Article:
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The Atlantic's McKay Coppins interviewed Sen. Jeff Flake about his recent speech in the Senate, including his decision to quote from an obscure LDS hymn.

Sen. Jeff Flake, R-Ariz., closed his speech to the Senate on Wednesday by quoting the LDS hymn “Oh Say, What is Truth.” The Atlantic's McKay Coppins sat down with him to find out why. Both are members of The Church of Jesus Christ of Latter-day Saints.

Flake recited words from the hymn after criticizing President Donald Trump for his repeated attacks on the media and comparing them to former Soviet leader Joseph Stalin.

In The Atlantic’s article, Flake said he felt it was the responsibility of America’s key institutions, including Congress and the press, to “put more guardrails around the president.”

“As a Mormon, my ears perked up at the end when you quoted that somewhat obscure Mormon hymn. I feel like we don’t sing that one much in church. Does it have some kind of special meaning to you?” asked Coppins.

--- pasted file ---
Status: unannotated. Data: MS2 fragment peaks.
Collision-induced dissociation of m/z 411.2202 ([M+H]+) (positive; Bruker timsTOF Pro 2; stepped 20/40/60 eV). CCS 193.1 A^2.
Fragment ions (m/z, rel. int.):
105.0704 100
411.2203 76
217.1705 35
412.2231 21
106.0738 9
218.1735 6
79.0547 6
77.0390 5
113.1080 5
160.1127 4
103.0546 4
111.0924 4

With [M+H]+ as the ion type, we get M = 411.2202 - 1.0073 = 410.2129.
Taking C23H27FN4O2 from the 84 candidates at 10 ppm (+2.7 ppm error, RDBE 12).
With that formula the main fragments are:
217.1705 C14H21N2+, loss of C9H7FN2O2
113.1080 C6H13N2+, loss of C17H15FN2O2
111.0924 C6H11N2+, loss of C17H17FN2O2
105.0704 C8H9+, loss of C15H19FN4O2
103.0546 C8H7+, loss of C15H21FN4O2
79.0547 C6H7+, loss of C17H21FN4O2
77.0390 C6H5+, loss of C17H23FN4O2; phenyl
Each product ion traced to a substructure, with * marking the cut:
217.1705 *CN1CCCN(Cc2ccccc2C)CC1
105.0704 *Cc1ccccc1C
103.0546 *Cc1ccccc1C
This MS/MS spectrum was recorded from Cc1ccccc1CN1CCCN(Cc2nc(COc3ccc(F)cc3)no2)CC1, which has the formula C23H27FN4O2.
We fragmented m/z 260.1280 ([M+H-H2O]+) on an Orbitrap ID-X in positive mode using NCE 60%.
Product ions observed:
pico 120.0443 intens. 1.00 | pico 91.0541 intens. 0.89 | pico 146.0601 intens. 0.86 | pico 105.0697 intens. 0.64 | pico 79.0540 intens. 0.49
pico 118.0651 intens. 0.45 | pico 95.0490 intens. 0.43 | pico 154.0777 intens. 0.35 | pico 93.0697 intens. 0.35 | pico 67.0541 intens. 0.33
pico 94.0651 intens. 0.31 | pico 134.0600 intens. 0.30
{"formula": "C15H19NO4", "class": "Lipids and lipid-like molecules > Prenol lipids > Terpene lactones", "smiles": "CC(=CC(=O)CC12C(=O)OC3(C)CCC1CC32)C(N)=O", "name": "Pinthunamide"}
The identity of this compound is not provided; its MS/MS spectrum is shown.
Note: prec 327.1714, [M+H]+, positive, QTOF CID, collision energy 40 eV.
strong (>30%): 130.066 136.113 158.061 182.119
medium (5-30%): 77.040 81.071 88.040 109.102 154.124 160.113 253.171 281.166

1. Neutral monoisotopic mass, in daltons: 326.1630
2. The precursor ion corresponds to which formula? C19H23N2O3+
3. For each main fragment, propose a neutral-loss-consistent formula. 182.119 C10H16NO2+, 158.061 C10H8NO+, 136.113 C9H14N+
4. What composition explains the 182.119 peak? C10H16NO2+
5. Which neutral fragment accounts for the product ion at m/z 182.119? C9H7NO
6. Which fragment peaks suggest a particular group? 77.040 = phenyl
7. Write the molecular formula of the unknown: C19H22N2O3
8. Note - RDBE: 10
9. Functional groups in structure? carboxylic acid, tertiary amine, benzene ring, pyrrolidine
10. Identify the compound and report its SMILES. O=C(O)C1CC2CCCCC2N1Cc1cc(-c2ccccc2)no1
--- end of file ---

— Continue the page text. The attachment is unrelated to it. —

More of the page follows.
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“Well, my wife is a musician, and when I was writing this, I said to her, 'What’s a hymn that talks about truth?' She immediately responded, 'Oh Say, What Is Truth?' So I looked at the words, and you know, I could’ve used any verse. The prior verses talk about despotism and tyranny,” Flake answered.

The hymn was written by John Jaques (1827-1900), a member of the Church who sailed to America from England in 1856. He and is family crossed the plains to the western United States with the Edward Martin Handcart Company.

Flake’s entire speech can be read at CNN.